This doctrine enabled tribunals to disregard ‘terms inconsistent’ with employee or worker status in the written documentation if those terms did not reflect the reality of the working arrangements. Autoclenz represents this partnership conception of the court’s role, developing the common law tests for ‘employee’ and ‘worker’ in support of a general legislative policy of worker protection in protective employment statutes.
It should also be noted that the fundamental common law right of access to a court provides the hidden background to cases like Autoclenz. Disputes about personal work status are usually disputes about the jurisdiction of the tribunal to consider the merits of the substantive statutory claim. If the court concludes that the claimant is not an employee or a worker, the tribunal does not have jurisdiction to consider the legal merits of the claim. For these reasons, any interpretive doubts about status should be resolved in the putative worker’s favour. This is not the same as rewriting the parties’ bargain. The common law test must also be formulated in accordance with the constitutional value of legality, and this requires that the legal characterisation should be congruent with the reasonable expectations of the parties. Ideally, neither party should be caught unawares by the court’s judgment. In most disputed cases of employment status, such as the recent Uber litigation, the employer often knows very well what the reality of things is.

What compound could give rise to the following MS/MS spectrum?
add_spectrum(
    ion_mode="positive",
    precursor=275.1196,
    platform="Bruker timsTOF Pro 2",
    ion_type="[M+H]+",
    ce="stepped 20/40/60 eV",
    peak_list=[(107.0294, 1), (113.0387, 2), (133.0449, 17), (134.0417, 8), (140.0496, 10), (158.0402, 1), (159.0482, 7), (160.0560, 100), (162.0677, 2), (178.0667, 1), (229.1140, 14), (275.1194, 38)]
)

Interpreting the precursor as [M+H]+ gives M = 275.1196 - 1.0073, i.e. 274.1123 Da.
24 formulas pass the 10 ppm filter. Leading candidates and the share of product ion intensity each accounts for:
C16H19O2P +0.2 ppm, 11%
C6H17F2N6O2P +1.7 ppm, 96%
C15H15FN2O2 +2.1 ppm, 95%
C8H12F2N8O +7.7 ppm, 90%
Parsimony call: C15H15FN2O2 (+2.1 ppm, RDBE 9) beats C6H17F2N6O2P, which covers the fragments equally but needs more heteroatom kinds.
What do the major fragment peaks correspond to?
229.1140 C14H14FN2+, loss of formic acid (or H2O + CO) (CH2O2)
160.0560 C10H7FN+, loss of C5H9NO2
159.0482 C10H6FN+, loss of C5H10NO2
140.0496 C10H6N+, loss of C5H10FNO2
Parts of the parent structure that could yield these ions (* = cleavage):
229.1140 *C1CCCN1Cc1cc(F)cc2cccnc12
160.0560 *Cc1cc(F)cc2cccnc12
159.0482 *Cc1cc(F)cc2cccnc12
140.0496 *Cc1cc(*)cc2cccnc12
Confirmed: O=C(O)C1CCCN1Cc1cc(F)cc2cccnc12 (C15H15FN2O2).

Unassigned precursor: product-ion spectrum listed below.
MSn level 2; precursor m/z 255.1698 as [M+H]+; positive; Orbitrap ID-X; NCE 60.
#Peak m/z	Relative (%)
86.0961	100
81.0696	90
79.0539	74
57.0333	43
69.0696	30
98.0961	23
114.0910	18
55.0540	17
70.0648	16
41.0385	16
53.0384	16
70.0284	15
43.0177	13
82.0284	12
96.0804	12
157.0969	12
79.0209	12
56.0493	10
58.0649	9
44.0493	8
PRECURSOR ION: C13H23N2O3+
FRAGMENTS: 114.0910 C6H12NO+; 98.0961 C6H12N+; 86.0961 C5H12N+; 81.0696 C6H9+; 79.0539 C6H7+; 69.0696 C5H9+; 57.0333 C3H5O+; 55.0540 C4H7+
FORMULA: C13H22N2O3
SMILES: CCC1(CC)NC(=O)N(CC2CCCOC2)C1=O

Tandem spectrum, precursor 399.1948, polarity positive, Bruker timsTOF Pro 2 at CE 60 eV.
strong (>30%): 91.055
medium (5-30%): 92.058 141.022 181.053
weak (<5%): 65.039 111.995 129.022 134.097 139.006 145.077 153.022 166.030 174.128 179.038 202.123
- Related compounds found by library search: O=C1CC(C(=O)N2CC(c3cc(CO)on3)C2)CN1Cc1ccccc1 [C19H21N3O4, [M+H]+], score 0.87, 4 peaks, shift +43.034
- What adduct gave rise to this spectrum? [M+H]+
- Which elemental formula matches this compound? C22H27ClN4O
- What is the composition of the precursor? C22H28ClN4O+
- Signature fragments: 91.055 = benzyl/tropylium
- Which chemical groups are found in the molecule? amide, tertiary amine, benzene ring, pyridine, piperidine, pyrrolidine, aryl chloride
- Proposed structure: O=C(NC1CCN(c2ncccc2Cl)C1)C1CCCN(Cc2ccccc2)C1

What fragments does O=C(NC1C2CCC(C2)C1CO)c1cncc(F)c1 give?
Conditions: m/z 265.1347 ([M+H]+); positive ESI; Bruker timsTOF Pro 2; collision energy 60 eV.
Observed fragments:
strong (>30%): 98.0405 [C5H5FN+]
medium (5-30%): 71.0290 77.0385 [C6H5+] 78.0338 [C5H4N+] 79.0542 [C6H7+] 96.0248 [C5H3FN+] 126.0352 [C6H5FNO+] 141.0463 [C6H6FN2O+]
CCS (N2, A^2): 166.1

This common law right of access to a court sometimes leads to courts and legislatures acting collaboratively in a partnership, with the courts performing a supportive role as in Autoclenz. Sometimes, however, common law fundamental rights such as access to a court may trigger a stance of judicial defiance. Sometimes, this will be the only conscientious course of action open to the court, based upon the judicial responsibilities to protect the vulnerable and to protect fundamental rights. This leads to the final example.
Statutory employment rights were rendered largely inaccessible and unenforceable, especially for the most vulnerable workers, by initiatives taken by the British coalition government in July 2013 through secondary legislation. The most significant of these initiatives was the introduction of employment tribunal fees. Beneath the seemingly dry technicality of tribunal procedure, something momentous was at stake: respect for the Rule of Law. The fee structure imposed two separate fees for the issuing of a claim and for the hearing. The level of fee depended upon the type of claim being brought. ‘Type A’ claims attracted lower total fees (currently £390) because these claims were adjudged to be less complex and time-consuming for employment tribunals to resolve. These ‘Type A’ claims covered 61 distinct employment law claims, and this list included complaints of unauthorised deductions from wages, breach of contract, refusal to allow annual leave or to make a payment in respect of annual leave, and complaints that the employer has failed to permit time for carrying out trade union duties. ‘Type B’ claims attracted higher fees (currently £1200) and this covered discrimination claims, equal pay claims and unfair dismissal. There was a separate fee regime for appeals from the employment tribunal to the Employment Appeal Tribunal.